Daad Katato, a local Palestinian activist, said the local disinterest is a reflection of sectarian divisions in the Middle East.
“Palestinian Muslims and Christians were united for a cause, while Arab Sunni and Shi’a [leaders] are shamefully fighting each other in several Middle Eastern states,” Katato said.
She said both protests and social media awareness campaigns should be utilized, but blamed the disconnect and little education around the Palestinian struggle among Arab American youth on their parents.
She pointed to Palestinians’ victory in pressuring Israeli Prime Minister Benjamin Netanyahu to remove restrictions at the site of the al-Aqsa mosque. Demonstrators’ success using few resources should be an inspiration for Arab Americans that state and federal officials could listen to their demands.
While some see a decline in the involvement of youth in mobilizing efforts in Detroit and Dearborn, many students are taking it upon themselves to change that narrative.
Summer Baraka, president of Students for Justice in Palestine at Wayne State University, said she makes it a priority to educate her peers on the issue. She added that she often spends more time educating Arab American students who display a surface level understanding of the struggle, than she does to White or Jewish students during many tabling events the group hosts.
In the early 2000s, most of the spotlight in the Middle East was on Iraq and Palestine. But the political landscape in Arab World looks different in 2017, as almost every country grapples with its own, but inter-connected crisis.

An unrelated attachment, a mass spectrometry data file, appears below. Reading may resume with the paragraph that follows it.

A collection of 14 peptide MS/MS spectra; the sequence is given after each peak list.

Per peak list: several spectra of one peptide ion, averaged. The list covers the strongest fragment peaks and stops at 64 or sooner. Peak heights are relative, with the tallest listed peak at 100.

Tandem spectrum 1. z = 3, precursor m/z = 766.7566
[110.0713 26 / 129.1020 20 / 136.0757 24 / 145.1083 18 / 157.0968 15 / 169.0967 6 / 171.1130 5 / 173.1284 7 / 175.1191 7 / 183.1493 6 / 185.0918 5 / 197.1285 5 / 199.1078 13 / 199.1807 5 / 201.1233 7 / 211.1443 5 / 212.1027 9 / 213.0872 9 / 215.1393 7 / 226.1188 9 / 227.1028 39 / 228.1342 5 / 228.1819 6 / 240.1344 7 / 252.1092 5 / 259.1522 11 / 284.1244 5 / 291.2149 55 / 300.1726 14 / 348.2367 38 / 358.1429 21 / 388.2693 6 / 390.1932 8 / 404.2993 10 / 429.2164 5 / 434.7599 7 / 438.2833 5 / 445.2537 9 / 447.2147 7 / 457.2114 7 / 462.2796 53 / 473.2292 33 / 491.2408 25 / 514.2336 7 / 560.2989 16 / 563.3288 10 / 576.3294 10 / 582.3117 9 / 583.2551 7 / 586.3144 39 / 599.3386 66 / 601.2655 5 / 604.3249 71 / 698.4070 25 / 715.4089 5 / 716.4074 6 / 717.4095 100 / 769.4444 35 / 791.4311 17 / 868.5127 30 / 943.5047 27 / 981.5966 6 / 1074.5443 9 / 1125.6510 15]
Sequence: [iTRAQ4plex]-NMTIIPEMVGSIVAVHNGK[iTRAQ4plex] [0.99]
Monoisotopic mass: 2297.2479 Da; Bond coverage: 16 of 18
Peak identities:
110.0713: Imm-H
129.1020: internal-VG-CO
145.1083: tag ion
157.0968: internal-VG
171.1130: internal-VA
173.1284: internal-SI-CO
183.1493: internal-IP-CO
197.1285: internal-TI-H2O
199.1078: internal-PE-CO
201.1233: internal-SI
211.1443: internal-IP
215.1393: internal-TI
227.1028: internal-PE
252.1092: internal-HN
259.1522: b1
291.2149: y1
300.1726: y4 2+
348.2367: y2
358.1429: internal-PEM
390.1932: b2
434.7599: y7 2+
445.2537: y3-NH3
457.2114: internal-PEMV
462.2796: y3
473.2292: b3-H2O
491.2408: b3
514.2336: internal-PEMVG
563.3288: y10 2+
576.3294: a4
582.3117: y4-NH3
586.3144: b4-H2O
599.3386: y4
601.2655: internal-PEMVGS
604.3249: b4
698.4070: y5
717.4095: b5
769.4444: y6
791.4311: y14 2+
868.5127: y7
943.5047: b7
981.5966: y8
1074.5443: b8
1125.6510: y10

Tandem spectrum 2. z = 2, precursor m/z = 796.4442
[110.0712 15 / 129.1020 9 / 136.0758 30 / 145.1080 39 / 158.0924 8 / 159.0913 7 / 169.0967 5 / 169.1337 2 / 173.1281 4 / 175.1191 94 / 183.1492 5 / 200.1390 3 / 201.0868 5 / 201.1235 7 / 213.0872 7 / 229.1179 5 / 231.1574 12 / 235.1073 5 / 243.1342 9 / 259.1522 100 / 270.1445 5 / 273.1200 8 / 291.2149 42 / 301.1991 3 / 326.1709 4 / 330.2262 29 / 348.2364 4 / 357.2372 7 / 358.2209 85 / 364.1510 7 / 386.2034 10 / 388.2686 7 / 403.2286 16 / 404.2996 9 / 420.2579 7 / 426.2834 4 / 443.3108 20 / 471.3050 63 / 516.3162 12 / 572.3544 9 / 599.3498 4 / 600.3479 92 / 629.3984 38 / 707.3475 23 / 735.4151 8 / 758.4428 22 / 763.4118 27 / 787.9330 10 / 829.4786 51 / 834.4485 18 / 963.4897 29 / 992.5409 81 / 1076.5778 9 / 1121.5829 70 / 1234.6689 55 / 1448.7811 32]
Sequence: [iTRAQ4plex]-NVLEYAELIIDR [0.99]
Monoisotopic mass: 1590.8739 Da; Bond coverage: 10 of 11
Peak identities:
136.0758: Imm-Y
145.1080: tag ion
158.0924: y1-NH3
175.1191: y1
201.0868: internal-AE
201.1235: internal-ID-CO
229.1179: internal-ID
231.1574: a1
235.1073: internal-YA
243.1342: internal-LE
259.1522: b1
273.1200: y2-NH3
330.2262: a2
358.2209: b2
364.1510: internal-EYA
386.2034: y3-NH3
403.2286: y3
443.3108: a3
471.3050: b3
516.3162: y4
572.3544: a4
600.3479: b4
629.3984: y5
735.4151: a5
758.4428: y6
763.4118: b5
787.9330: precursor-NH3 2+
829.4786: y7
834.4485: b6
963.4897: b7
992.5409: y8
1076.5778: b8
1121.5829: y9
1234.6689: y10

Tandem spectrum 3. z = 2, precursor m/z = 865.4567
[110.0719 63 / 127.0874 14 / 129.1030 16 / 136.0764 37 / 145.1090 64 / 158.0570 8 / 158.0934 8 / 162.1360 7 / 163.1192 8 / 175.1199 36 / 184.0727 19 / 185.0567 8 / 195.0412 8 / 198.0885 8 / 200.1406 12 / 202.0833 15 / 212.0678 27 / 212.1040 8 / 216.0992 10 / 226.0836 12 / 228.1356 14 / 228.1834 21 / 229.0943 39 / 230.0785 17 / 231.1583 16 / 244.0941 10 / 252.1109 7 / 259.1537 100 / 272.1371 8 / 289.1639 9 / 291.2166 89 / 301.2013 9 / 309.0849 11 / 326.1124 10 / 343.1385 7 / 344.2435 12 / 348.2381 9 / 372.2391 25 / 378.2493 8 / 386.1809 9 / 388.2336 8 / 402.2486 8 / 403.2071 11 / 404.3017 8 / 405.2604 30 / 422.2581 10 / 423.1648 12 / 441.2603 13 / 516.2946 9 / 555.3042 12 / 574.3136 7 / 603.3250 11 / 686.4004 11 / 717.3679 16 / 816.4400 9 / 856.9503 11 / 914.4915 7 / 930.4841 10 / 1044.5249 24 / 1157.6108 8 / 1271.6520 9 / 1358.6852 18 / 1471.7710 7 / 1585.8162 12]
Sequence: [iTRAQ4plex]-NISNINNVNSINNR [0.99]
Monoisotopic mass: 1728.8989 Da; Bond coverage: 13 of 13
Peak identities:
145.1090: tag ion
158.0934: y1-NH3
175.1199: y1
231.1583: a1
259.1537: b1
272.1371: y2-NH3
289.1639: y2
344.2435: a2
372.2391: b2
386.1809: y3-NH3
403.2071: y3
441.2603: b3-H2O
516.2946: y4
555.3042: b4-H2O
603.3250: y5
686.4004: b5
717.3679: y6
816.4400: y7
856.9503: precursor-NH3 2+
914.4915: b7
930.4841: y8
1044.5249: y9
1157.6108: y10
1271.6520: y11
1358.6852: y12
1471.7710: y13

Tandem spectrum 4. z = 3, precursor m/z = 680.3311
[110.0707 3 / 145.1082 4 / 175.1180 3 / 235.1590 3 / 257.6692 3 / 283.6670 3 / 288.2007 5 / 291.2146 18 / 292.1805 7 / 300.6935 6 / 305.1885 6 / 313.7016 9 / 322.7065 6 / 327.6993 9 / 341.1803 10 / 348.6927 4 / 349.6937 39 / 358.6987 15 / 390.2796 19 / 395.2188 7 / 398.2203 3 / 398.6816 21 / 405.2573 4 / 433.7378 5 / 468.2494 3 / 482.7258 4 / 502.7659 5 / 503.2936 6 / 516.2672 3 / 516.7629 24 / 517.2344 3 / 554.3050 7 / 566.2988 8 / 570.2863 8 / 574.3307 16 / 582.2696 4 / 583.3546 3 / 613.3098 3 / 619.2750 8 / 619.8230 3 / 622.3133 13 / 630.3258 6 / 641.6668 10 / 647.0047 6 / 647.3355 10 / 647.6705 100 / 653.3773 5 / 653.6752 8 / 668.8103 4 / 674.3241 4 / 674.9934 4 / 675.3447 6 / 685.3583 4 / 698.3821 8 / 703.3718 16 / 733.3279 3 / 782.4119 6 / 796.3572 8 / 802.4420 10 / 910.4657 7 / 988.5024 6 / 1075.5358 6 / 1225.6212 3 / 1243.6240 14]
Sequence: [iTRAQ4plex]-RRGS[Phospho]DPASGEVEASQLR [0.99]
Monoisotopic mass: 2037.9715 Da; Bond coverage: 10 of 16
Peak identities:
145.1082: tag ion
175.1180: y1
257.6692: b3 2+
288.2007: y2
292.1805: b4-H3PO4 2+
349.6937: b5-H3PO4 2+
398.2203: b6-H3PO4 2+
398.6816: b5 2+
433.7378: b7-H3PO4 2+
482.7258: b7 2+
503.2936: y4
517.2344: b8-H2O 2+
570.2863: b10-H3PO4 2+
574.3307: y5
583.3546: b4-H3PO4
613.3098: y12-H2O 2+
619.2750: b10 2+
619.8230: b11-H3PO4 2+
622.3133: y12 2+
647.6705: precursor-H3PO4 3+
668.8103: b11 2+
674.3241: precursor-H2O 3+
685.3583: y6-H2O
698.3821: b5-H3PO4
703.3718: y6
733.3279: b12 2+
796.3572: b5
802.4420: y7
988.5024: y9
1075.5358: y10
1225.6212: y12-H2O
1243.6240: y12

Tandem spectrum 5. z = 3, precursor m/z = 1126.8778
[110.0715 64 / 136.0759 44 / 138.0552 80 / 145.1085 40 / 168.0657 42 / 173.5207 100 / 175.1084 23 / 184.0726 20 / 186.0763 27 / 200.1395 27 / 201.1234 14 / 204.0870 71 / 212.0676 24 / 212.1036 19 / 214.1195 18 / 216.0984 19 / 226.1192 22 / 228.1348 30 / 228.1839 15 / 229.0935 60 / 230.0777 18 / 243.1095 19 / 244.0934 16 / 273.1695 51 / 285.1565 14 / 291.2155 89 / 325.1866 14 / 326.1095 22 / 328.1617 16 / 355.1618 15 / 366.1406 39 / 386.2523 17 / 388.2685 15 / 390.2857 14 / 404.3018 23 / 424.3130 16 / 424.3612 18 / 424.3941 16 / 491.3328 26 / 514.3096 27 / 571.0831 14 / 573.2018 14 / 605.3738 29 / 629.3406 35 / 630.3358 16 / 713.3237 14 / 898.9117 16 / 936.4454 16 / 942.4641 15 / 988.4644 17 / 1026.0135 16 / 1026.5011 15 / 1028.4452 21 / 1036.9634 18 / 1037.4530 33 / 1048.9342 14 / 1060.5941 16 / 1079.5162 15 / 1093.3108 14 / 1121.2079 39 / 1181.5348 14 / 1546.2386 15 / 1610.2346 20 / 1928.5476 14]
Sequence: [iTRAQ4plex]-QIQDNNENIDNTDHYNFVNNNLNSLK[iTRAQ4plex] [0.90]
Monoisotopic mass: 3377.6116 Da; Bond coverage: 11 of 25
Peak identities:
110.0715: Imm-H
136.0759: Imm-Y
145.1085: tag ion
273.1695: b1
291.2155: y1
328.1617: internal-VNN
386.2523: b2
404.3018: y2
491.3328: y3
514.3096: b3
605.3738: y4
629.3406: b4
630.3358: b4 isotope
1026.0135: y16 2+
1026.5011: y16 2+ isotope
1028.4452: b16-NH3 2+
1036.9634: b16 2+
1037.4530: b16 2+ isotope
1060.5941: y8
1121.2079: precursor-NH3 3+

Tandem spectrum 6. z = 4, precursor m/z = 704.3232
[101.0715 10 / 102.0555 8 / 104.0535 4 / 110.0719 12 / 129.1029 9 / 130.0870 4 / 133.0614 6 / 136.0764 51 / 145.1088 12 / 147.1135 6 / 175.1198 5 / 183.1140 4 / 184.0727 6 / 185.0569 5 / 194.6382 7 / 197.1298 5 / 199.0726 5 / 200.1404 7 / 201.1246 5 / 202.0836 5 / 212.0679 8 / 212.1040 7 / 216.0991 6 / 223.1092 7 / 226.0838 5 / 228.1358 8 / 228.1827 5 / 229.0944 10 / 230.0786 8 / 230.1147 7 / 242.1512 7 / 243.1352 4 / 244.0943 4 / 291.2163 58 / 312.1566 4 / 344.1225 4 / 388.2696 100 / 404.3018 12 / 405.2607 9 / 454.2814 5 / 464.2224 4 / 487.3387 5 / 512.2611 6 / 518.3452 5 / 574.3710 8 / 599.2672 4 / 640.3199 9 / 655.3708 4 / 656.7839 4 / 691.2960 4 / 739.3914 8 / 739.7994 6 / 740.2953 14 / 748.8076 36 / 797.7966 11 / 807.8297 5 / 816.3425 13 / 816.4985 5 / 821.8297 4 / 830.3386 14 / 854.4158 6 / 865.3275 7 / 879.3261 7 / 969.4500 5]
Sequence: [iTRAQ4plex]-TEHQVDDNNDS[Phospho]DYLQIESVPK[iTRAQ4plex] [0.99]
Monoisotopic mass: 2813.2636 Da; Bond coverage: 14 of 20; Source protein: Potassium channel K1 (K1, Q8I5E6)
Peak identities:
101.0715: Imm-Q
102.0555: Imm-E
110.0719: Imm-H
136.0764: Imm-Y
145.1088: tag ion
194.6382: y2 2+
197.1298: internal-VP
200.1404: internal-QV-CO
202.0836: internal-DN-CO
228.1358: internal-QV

“The Arab world has many issues,” Baraka said. “People don’t know where to put their griefs. It’s emotionally exhausting to have to feel for so many different things. [Palestine’s] importance has become diluted.”
Baraka said anti-BDS laws have magnified intimidation and even caused a friend to abandon pro-Palestinian activism in fear of retribution in her professional career.
Hatem Abu Dayyeh, a member of the national USPCN coordinating committee, is no stranger to what he also calls intimidation tactics and suppression of free speech by government officials to weaken resistance efforts against Israel.
In September 2010, a year after the organization was founded, the FBI raided his and other USPCN organizers’ homes in Chicago and Minnesota, alleging they were providing material support to a foreign terrorist organization.
Material support had always meant providing weapons and financial backing, but a 2008 Supreme Court decision included speech on the list, he said.
A grand jury subpoenaed 23 USPCN organizers, linking them to the Palestinian liberation movement, but no one was indicted, he said.
“They want to suppress the support movement and frighten people,” he said. “And they’ve succeed on a certain level.”
Soon after, Abu Dayyeh said the USPC regrouped and has since become the leading organization, with seven chapters nationwide.
While pro-Palestinian activism seems sluggish in Metro Detroit, he said communities in Chicago, New York and San Francisco are demonstrating invigorated enthusiasm and grasp of the conflict.
Abu Dayyeh noted that Palestinians make up about 70 percenct of Chicago’s Arab American population, hence the strong movement there.
He added that college students in campuses across the country are also making great strides in BDS and work around Palestine, he added.
The problem is a lapse in engagement after they graduate; few institutions exist that can carry their efforts to the larger stage of community activism.
“There isn’t a hub institution in Detroit that has the capacity to organize and the coalition necessary to build the mass mobilization,” Abu Dayyeh said.
He added that many Arab American parents who were once deeply entrenched in the struggle are no longer active themselves and no longer pass the sentiment of activism to their children.
While Arab Americans and Palestinian solidarity groups should continue forming relationships with representatives to press for an end to Palestinian rights abuses, Abu Dayyeh said protests should continue as they have historically had the most impact in the U.S.
He said he disagrees that demonstrating is ineffective, pointing to the civil rights movement and the judicial decisions to halt President Trump’s travel ban.